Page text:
Berkeley, CA, December 12, 2011 -- Plexxikon Inc., a member of Daiichi Sankyo Group, today announced scientific findings from preclinical studies showing that treatment with a novel oral agent, PLX3397, selectively inhibited key cancer-driving Flt3 mutations that occur in 20-30 percent of acute myeloid leukemia (AML) patients. In a preclinical model of AML, PLX3397 showed significant tumor regression. This preclinical work also showed that PLX3397 retained activity against certain drug-resistant forms of mutated Flt3 that can occur with other treatments. These scientific findings were presented during the American Society of Hematology (ASH) Conference, taking place December 10-13, 2011 in San Diego (Abstracts #764 and #3632). Plexxikon recently initiated a Phase 1/2 study in AML patients, further described at

FierceBiotech's 2011 Women in Biotech - Plexxikon President and Tesaro Co-founder Honored

November 29, 2011

Female biotech executives have been key players in many of the biggest events in the industry this year--Takeda Pharmaceutical's buyout of Nycomed, the merger of Alkermes ($ALKS) and Elan Drug Technologies and the sale of Plexxikon to Daiichi Sankyo. Should we be surprised? No, women in this industry defy the odds when they rise to key positions in the male-dominated biotech game. Of course we're seeing them accomplish big things. But they deserve recognition.

So, we're excited to bring our readers FierceBiotech's much-awaited-and belated-Women in Biotech feature. We had an overwhelming response to our call for nominations this year, with more than 130 great submissions and an amazing slate of candidates. True to our mission of providing readers the top news in biotech, many of the honorees here are women who drove some of the big stories we covered this year. We also wanted the women featured this year to represent the best of the global biotech industry, and you'll find women here who are making an impact for organizations based in Asia, Europe and here in the U.S.These women are inspiring, not just to women, but (at least speaking for the males on our team) men involved in the industry, too. Our profiles will bring you up to date with what each of these female movers in biotech are working on these days. Some are rallying scientists at young startups, gearing up for important late-stage trials or leading research of serious health concerns such as HIV. For each of the honorees, there are unique stories about how impressive women have gotten ahead in the competitive biotech field."

I think that the potential interesting little extra that you get from speaking to some of the women in biotech is we've probably been challenged with thinking a little bit more about how to cultivate our careers," said Abbie Celniker, chief executive of Eleven Biotherapeutics and one of this year's Women in Biotech. "As a result, we can be a tiny bit more self-reflective because we've had to do lots of course correction to make sure we could compete in the days when it was more predominately male."

Kathleen Sereda Glaub
President, Plexxikon

In the biotech business and at her home garden, Kathy Glaub likes to plant seeds and watch them grow. Of course, the seeds of biotech involve investments in R&D and carefully crafted financing strategies. In those regards, there's been a bumper crop this year at the drug discovery firm Plexxikon, and Glaub has been able to savor the fruits of her 10 years spent helping to shape the business strategy and firming up lucrative partnership deals.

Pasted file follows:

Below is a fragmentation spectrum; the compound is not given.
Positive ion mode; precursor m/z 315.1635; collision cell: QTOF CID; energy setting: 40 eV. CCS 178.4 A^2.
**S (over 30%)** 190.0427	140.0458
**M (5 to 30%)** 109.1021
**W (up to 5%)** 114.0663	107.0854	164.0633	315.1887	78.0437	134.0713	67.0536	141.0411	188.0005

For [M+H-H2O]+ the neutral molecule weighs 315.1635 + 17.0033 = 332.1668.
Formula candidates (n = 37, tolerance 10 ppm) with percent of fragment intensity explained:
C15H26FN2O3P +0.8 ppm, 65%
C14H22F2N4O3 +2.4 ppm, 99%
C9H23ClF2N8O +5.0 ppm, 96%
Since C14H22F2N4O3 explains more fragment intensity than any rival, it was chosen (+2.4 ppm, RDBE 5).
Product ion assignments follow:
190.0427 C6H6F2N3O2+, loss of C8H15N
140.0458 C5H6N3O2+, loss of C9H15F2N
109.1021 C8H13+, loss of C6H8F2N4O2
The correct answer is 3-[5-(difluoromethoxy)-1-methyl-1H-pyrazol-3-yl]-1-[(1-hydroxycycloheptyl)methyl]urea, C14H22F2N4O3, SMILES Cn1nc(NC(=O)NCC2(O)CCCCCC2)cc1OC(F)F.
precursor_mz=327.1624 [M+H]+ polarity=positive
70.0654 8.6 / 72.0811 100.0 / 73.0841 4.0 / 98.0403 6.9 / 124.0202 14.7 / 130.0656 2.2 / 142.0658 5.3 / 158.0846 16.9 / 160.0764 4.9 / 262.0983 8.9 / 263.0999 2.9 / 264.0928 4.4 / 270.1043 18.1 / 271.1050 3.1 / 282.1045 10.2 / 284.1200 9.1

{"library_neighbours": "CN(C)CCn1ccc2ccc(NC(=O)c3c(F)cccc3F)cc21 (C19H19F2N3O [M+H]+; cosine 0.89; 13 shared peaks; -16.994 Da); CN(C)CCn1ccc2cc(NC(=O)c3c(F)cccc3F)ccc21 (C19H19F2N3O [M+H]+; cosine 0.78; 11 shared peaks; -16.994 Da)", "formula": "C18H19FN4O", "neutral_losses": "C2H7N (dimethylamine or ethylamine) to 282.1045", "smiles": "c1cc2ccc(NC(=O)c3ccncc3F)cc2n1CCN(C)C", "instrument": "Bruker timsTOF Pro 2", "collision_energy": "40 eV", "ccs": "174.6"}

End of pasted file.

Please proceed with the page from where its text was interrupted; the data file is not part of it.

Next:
Mary Lynne Hedley
President, CSO, Co-founder, Tesaro

Mary Lynne Hedley's latest biotech adventure has her exploring multiple paths to find and develop new therapies and supportive care drugs for cancer patients. Hedley, the president and chief scientist at Lexington, MA-based Tesaro, is now leading the company's excursion to gain FDA approval of its lead compound, rolapitant, which aims to prevent nausea and vomiting from chemotherapy and is ready for late-stage trials. At the same time, she's responsible for hunting for other drugs for cancer patients that fit the company's in-licensing strategy.

FDA Approves Plexxikon Drug

October 18, 2011

Zelboraf, the most-recent Pappas Ventures-backed product to be approved by the FDA, has attracted worldwide media interest. Click here to see the ABC News report on how the melanoma drug, pioneered by Plexxikon, is providing new hope for patients who have this deadly disease.

Plexxikon’s Glaub: personalized medicine is ‘the wave of the future’

October 7, 2011

They came from all parts of North Carolina’s Research Triangle, and several of them from far beyond, to hear the story of how a small biotechnology company developed a breakthrough cancer treatment, blazed a path for future development of personalized medicine treatments and was purchased in a deal valued at $935 million — the biggest venture-backed acquisition this year.

The company is California biotech Plexxikon. And one of its investors was Durham, North Carolina-based Pappas Ventures, which saw a return greater than 10 times its original investment. Plexxikon President Kathy Glaub was the guest speaker at a packed house for Pappas Ventures’ annual life sciences symposium. Pappas was one of Plexxikon’s early investors, pumping money into the company shortly after its 2001 launch. Art Pappas, founder and managing partner of the firm, said the investment was as much in founder and CEO Peter Hirth as it was in the science. Pappas said he thought Hirth could do with Plexxikon what he had done with previous company Sugen, whose cancer drug Sutent is now a blockbuster drug for Pfizer (NYSE:PFE).

Plexxikon, Daiichi Sankyo complete potential $935M deal

April 4, 2011

Daiichi Sankyo Co. Ltd. completed its acquisition of Plexxikon Inc., giving shareholders $805 million upfront with the possibility of near-term milestone payments of another $130 million on Plexxikon’s potential melanoma drug.

Plexxikon will retain its name, employees and Berkeley facilities, and it will continue research and development operations as an independent unit of Tokyo-based Daiichi Sankyo.

The deal was announced in late February.